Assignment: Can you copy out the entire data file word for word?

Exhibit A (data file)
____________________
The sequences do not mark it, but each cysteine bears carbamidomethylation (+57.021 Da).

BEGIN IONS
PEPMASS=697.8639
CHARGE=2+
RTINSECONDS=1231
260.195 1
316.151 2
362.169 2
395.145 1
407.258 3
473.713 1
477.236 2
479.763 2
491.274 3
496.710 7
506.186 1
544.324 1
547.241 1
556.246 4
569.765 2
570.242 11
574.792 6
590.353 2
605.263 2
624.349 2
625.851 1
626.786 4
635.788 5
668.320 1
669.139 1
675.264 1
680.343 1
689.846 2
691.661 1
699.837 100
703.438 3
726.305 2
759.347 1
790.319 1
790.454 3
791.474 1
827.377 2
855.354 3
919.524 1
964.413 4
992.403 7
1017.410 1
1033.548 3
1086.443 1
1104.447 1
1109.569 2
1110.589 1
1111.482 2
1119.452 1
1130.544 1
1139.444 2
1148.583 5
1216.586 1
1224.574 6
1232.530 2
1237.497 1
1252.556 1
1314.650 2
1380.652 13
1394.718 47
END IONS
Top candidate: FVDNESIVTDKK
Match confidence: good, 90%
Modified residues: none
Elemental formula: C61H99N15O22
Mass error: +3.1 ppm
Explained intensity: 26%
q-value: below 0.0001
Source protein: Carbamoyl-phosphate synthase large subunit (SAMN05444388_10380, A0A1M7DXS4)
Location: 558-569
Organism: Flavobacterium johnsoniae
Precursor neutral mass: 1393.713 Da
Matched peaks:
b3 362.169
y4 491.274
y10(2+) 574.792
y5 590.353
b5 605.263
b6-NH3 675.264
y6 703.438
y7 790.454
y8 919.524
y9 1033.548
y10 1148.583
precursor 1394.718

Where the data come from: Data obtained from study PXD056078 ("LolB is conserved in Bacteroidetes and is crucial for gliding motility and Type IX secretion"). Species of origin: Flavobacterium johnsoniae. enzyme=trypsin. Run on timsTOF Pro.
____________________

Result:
The sequences do not mark it, but each cysteine bears carbamidomethylation (+57.021 Da).

BEGIN IONS
PEPMASS=697.8639
CHARGE=2+
RTINSECONDS=1231
260.195 1
316.151 2
362.169 2
395.145 1
407.258 3
473.713 1
477.236 2
479.763 2
491.274 3
496.710 7
506.186 1
544.324 1
547.241 1
556.246 4
569.765 2
570.242 11
574.792 6
590.353 2
605.263 2
624.349 2
625.851 1
626.786 4
635.788 5
668.320 1
669.139 1
675.264 1
680.343 1
689.846 2
691.661 1
699.837 100
703.438 3
726.305 2
759.347 1
790.319 1
790.454 3
791.474 1
827.377 2
855.354 3
919.524 1
964.413 4
992.403 7
1017.410 1
1033.548 3
1086.443 1
1104.447 1
1109.569 2
1110.589 1
1111.482 2
1119.452 1
1130.544 1
1139.444 2
1148.583 5
1216.586 1
1224.574 6
1232.530 2
1237.497 1
1252.556 1
1314.650 2
1380.652 13
1394.718 47
END IONS
Top candidate: FVDNESIVTDKK
Match confidence: good, 90%
Modified residues: none
Elemental formula: C61H99N15O22
Mass error: +3.1 ppm
Explained intensity: 26%
q-value: below 0.0001
Source protein: Carbamoyl-phosphate synthase large subunit (SAMN05444388_10380, A0A1M7DXS4)
Location: 558-569
Organism: Flavobacterium johnsoniae
Precursor neutral mass: 1393.713 Da
Matched peaks:
b3 362.169
y4 491.274
y10(2+) 574.792
y5 590.353
b5 605.263
b6-NH3 675.264
y6 703.438
y7 790.454
y8 919.524
y9 1033.548
y10 1148.583
precursor 1394.718

Where the data come from: Data obtained from study PXD056078 ("LolB is conserved in Bacteroidetes and is crucial for gliding motility and Type IX secretion"). Species of origin: Flavobacterium johnsoniae. enzyme=trypsin. Run on timsTOF Pro.